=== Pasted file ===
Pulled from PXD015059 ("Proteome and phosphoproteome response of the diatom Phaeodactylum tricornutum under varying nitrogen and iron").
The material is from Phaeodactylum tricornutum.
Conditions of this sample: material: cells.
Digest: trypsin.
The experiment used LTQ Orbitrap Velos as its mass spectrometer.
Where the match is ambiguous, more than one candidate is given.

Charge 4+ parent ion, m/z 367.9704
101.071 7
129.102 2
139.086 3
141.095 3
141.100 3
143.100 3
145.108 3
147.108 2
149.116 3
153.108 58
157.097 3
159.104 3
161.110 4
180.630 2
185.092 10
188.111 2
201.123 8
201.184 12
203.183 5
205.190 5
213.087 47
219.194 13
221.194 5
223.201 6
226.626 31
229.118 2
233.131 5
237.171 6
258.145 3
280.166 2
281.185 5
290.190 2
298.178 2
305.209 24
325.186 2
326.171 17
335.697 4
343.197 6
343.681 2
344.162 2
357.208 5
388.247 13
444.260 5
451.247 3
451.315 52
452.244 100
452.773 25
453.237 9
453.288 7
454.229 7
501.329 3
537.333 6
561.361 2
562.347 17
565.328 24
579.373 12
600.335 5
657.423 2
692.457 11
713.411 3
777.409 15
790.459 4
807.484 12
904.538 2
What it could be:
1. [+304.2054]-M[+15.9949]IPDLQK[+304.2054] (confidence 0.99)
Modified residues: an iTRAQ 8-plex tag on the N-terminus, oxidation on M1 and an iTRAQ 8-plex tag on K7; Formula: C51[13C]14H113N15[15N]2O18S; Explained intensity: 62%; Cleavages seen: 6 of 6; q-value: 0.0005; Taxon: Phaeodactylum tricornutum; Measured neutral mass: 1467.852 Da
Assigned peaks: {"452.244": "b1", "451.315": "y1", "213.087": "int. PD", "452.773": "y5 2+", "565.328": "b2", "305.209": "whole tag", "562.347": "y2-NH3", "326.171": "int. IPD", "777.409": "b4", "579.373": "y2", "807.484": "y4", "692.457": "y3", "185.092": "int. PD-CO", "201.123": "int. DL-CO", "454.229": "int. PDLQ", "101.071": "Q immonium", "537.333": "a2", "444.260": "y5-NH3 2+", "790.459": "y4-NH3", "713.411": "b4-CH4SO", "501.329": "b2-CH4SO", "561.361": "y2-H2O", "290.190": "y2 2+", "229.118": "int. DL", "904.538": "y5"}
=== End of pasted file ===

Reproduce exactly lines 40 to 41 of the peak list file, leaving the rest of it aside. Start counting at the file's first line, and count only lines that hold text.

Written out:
298.178 2
305.209 24